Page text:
• You call a few personal trainers you think would be good referral partners, and they don’t call you back or express interest in forming a partnership so you decide not to reach out to personal trainers any more.
  • You call one organization and ask them if you can give a talk to their members, and they say “no” so you get discouraged and stop pursuing any other talking opportunities.
  • You start publishing a blog or newsletter but don’t get immediate new business from your efforts so you start publishing less frequently or not at all.
  • You go to a networking event and don’t get any leads the first few times so you don’t go back.
  • You keep publishing on social media and see no positive results so you start publishing less frequently.
  • You give a cooking demo or talk but get no new leads from the effort so you assume giving cooking demos or talks isn’t a good way to get business.

Do any of the above examples sound familiar to you? You need to give any given strategy enough of chance to be successful before giving up on it.

Executing Actions Poorly

Sometimes you may be taking the right kind of actions and you may be consistent doing so but still aren’t getting the results you desire. If this is happening to you, it could be due to you executing the actions poorly.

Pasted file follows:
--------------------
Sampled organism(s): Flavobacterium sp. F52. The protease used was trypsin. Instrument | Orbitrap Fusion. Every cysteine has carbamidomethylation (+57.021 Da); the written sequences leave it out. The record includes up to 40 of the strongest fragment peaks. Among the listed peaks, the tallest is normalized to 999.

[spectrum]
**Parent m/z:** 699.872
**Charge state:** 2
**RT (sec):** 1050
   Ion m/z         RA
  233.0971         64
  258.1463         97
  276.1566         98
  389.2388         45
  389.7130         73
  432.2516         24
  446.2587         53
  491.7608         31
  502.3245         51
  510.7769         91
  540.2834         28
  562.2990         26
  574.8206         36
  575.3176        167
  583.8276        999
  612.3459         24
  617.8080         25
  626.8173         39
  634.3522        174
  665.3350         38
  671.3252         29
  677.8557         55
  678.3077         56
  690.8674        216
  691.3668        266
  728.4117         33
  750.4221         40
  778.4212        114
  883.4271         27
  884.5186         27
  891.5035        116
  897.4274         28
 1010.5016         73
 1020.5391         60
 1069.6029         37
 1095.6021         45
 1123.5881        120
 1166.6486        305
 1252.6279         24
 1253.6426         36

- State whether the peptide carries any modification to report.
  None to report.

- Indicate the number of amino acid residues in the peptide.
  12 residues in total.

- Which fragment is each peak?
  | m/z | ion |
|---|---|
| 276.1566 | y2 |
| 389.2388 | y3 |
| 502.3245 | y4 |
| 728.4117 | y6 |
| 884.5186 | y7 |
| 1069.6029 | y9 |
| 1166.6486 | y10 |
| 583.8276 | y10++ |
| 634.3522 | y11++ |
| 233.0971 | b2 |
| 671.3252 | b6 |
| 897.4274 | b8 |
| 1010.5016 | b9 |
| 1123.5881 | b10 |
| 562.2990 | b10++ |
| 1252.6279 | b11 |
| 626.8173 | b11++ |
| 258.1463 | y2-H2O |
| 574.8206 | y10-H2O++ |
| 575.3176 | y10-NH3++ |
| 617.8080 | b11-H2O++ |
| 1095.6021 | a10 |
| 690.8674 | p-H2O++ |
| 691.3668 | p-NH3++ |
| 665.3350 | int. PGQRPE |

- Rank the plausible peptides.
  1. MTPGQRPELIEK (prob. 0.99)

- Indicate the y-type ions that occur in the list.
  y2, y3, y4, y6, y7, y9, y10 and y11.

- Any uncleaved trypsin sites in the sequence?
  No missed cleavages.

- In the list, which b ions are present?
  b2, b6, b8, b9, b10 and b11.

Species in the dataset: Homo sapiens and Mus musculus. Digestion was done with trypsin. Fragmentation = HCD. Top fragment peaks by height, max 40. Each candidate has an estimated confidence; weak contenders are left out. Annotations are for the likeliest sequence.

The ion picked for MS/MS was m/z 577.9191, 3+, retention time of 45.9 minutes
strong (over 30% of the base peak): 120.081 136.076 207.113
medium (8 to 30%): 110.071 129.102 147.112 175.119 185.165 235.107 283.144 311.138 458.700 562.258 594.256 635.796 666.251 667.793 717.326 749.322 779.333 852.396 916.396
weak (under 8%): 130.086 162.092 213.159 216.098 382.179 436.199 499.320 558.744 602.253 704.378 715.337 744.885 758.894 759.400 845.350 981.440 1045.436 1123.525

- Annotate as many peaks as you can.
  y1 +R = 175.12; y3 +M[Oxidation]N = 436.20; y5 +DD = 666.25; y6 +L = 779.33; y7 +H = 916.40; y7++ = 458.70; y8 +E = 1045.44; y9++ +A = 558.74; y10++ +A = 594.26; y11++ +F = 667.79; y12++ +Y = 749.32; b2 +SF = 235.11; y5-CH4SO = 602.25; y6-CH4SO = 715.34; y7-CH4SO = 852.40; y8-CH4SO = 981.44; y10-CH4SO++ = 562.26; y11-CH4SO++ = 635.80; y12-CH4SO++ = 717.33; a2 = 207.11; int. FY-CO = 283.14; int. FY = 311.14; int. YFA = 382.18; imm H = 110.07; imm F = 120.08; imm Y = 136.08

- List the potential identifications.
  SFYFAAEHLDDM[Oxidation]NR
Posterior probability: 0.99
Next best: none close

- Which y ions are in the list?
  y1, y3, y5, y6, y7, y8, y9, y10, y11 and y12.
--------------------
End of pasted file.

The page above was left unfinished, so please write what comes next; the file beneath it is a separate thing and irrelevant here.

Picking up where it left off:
For example, if you aren’t getting positive results from networking, you may not be networking properly. There are specific approaches you should take and specific things you should say to get good results from your networking efforts.

If you are writing a blog or newsletter but aren’t getting any clients, I bet you don’t know how to properly use blogs and newsletters to sell your services.

There are skills and approaches you need to learn to be effective at what you do if you want the actions you are taking to be effective.

Relying on passive marketing approaches only

I’ve mentioned this issue before, but I still see most personal chefs relying almost solely on the passive marketing approaches. This is such a shame because if you are doing this you are letting go of your ability to make things happen yourself and are instead leaving things up to chance.

What are some examples of passive marketing approaches? They are things like handing out business cards, posting fliers, getting a website up and running, advertising, getting a press release published, and doing a good job so that referrals start coming your way and word-of-mouth starts to kick in.

And why are the above passive marketing approaches? They are passive because you simply put something out into your community and then wait for something to happen. You are hoping that the above efforts will lead to people reaching out to you proactively to learn more about your business.

But guess what? While the passive approaches sometimes will get you clients, they aren’t usually enough to keep the flow of new business coming your way consistently.
Now I am not saying that you don’t use passive marketing approaches but that you shouldn’t rely on them solely.